My best and worst moments: Great Britain’s Aled Davies

The British discus and shot put world champion recalls the highs and lows of London 2012 and Glasgow 2014. 02 Mar 2016
Graphic with a picture of a man on a podium, celebrating

This week’s ‘Best and Worst Moments’ comes from Great Britain’s world discus and shot put F42 champion Aled Davies.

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This week’s ‘Best and Worst Moments’ comes from Great Britain’s world discus and shot put F42 champion Aled Davies.

The Welshman sent out an early warning to his 2016 Paralympic rivals when he smashed his own shot put world record at the British Indoor Championships last weekend (Sunday 28 February), throwing 16.14m.

My best moment

For the time being - and I think it will be hard to beat - winning the discus F42 gold at London 2012 was the moment I will cherish forever. I really do hope that I have another moment that is better than that.

The competition itself I didn’t really worry about until the last round - I went in there and had nothing to lose. The Iranian Mehrdad Karam Zadeh had won silver in Beijing and Athens - the pressure was on him to win. So when he opened up with a massive lifetime best in the first round that set the standard. I matched it with one of my best throws of all time.

It wasn’t until the last round that I thought, ‘Right, I’m guaranteed at least a bronze here, because there’s only three of us left.’ Then it was ‘Okay, now it’s a silver,’ then it was ‘Oh my God, I can win gold here, there’s only one guy that can take it away from me.’

That moment will stay with me forever. I felt relief and disbelief - we were in a stadium of 80,000 people and the whole place erupted. I did it on the big stage; all the countless hours that my family had given up driving me to training, the money they’d invested in me to make sure that dream of winning London became a reality - it was absolutely phenomenal.

My worst moment

It was the 2014 Commonwealth Games - I was going in there against one of my good old buddies (F44 thrower) Dan Greaves and I genuinely didn’t think I could lose.

Technically my throw broke down badly. It kind of didn’t go to plan for the first time, which was strange for me but a massive learning curve. I wouldn’t say I lose sleep over it but it’s probably not one of my highlights. I learned so much from it, now I can look back and I’m glad it happened.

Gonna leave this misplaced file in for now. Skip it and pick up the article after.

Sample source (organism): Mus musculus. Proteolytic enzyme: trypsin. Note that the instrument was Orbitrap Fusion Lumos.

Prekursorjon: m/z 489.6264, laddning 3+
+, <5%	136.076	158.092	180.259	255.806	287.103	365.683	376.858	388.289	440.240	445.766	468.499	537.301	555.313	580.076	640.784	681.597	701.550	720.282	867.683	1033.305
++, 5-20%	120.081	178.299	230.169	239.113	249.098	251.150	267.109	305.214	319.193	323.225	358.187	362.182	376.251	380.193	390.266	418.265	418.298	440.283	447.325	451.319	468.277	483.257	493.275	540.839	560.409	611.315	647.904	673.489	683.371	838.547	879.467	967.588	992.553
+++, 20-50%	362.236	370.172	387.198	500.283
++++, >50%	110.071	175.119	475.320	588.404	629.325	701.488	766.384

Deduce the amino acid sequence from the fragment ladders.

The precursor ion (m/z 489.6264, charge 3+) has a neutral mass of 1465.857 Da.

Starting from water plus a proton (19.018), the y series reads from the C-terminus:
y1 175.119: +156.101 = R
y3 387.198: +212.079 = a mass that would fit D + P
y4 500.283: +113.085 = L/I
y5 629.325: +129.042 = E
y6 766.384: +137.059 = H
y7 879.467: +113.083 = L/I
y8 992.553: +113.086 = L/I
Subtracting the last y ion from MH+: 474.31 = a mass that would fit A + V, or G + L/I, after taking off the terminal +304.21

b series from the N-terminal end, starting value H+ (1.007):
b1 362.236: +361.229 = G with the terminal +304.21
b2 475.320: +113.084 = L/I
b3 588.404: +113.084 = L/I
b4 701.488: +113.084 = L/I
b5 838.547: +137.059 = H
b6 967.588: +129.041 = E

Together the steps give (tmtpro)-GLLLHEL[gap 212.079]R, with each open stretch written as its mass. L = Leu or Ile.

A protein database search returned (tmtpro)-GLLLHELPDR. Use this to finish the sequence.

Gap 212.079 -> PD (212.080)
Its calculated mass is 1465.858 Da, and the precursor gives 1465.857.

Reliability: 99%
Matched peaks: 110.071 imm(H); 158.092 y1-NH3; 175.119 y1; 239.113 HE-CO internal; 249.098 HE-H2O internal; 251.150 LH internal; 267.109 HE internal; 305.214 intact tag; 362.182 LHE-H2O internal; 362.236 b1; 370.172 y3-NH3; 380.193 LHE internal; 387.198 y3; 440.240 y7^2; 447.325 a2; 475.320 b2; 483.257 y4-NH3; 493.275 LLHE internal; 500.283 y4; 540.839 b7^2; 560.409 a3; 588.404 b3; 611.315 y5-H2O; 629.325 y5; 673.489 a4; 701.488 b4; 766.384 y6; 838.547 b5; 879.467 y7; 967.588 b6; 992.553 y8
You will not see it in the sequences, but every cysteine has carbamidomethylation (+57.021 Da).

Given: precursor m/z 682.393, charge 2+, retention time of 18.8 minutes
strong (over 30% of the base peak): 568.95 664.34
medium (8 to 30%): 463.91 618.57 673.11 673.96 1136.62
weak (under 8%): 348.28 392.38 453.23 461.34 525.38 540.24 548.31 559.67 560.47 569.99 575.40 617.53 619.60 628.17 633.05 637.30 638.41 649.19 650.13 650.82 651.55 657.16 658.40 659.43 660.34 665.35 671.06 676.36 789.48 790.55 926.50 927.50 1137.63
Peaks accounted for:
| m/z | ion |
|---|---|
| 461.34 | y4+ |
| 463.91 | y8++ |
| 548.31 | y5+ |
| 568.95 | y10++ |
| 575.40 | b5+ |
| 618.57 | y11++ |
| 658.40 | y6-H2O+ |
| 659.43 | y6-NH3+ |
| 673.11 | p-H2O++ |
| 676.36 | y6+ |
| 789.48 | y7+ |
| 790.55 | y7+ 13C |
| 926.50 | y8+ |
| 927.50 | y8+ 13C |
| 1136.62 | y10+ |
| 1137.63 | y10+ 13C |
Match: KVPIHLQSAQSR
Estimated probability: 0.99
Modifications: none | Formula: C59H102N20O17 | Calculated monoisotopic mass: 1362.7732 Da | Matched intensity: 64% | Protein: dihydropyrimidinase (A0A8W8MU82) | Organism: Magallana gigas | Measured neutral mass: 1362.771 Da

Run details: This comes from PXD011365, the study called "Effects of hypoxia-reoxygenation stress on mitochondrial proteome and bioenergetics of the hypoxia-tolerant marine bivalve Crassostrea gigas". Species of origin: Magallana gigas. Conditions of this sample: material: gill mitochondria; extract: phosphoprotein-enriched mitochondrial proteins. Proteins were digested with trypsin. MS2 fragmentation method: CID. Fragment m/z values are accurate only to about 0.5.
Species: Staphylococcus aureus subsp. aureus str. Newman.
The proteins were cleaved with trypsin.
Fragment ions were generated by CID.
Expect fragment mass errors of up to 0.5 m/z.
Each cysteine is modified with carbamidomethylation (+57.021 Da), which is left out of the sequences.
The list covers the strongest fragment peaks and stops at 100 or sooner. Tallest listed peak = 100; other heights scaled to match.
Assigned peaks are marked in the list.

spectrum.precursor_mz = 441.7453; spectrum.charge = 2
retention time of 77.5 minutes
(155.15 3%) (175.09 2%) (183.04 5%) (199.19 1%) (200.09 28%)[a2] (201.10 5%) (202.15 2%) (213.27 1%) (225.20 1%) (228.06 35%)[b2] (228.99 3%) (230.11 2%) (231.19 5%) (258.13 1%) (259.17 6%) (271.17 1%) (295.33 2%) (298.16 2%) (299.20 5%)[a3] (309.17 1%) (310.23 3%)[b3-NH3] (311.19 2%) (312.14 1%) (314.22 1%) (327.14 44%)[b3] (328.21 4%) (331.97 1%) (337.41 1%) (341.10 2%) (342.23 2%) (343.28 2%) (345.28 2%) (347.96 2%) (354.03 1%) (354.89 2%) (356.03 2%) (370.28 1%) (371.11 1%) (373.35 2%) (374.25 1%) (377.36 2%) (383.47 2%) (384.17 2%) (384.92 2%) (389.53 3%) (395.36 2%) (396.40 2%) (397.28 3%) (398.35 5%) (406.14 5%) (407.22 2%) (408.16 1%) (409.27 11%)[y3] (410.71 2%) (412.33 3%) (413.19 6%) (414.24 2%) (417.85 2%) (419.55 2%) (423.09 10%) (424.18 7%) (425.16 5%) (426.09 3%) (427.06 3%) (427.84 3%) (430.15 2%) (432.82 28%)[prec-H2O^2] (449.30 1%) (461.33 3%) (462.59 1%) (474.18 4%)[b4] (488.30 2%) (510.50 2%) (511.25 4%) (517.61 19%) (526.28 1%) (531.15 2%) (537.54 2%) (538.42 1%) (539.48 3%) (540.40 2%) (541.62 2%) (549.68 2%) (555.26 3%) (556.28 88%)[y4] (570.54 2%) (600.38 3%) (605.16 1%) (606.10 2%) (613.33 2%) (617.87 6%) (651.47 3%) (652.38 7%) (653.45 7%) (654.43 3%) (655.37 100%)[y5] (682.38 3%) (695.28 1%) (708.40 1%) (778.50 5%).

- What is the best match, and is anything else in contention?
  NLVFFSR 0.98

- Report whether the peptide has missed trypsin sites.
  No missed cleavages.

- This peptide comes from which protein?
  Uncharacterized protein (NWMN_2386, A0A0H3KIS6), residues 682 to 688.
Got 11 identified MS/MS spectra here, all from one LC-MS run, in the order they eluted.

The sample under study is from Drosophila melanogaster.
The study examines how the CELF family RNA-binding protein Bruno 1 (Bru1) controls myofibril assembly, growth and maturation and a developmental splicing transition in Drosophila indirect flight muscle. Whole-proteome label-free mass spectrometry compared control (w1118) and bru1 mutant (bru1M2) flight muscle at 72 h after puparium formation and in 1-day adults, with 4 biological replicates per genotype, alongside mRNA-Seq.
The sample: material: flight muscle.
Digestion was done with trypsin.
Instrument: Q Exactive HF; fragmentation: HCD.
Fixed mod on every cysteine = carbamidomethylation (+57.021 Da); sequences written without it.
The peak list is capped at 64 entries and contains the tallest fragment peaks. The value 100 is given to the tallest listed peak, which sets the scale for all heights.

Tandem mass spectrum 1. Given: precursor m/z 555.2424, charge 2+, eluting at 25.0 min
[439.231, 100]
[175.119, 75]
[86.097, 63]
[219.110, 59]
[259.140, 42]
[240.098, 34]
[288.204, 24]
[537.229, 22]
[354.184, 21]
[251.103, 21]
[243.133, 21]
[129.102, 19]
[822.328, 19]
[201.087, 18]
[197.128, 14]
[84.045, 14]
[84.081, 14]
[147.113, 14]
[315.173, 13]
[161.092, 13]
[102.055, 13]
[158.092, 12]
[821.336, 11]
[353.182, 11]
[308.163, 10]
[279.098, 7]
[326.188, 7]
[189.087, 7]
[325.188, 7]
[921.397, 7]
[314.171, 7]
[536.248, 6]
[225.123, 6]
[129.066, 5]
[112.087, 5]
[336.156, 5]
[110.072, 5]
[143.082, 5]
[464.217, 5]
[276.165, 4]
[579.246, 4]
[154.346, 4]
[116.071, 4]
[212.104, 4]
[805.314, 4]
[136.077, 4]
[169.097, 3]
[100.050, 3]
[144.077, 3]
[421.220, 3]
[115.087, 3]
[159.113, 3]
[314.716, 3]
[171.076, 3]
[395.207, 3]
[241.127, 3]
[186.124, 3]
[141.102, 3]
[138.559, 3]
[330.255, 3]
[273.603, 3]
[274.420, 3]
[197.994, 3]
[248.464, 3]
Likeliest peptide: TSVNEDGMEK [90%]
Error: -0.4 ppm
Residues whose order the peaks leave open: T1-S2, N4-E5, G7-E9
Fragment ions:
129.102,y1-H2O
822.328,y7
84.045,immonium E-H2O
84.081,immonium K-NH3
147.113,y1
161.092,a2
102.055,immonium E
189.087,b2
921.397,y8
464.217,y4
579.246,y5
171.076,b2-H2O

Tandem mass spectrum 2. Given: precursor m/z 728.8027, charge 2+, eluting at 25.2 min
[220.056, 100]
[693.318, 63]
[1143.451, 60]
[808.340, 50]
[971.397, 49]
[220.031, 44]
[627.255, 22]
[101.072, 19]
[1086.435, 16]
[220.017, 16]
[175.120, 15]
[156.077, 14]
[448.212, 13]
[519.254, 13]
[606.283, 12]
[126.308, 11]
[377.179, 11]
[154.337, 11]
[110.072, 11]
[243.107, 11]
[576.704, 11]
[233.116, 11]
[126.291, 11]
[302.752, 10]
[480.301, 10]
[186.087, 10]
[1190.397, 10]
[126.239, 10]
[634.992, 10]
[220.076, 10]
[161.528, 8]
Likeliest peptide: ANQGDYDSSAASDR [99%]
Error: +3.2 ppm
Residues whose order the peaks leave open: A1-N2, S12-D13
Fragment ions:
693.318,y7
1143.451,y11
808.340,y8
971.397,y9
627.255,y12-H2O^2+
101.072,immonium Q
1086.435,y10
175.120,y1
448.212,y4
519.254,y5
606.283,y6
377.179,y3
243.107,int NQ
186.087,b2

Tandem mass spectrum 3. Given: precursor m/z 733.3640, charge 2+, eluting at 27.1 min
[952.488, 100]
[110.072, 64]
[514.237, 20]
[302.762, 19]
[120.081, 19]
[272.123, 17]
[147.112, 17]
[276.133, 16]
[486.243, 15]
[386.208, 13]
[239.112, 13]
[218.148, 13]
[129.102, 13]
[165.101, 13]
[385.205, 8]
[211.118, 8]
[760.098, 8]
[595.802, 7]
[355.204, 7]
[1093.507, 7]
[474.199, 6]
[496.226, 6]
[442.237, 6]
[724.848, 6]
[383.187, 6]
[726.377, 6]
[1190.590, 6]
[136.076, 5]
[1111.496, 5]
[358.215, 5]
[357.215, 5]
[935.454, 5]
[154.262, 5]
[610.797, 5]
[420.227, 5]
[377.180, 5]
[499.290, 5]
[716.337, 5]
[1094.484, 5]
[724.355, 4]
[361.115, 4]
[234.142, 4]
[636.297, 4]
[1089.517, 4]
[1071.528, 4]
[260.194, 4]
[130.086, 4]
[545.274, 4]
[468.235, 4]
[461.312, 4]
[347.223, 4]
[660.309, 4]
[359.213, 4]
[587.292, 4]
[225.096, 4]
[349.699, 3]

I went in to 2014 when I hadn’t lost a competition in almost two years. I think it was a bit disrespectful of me to underestimate Dan - one of the greatest Paralympic throwers of all time. To think that I could just take him down on the big stage was a bit naïve.

I threw as far as I could and I wasn’t the best athlete on the day, but I knew in the back of my mind that I could have won. I was so grateful that I lost because it gave me the kind of kick in the behind that I needed to try and make some drastic changes.

That’s when I had to weigh up my options and make the decision to leave the coach that I’d been with for ten years, someone who had won me everything. I have so much respect and admiration for him but I didn’t feel like the student in our relationship anymore, and that’s what I wanted - to feel like I was still learning. I didn’t want to be sitting there, 10 years down the line, wondering ‘What if’.

Sport fans from around the world can now buy their Paralympic tickets for Rio 2016 from authorised ticket resellers (ATRs).

The IPC’s Global ATR is Jet Set Sports, and Rio 2016 tickets and packages can be purchased on the CoSport website.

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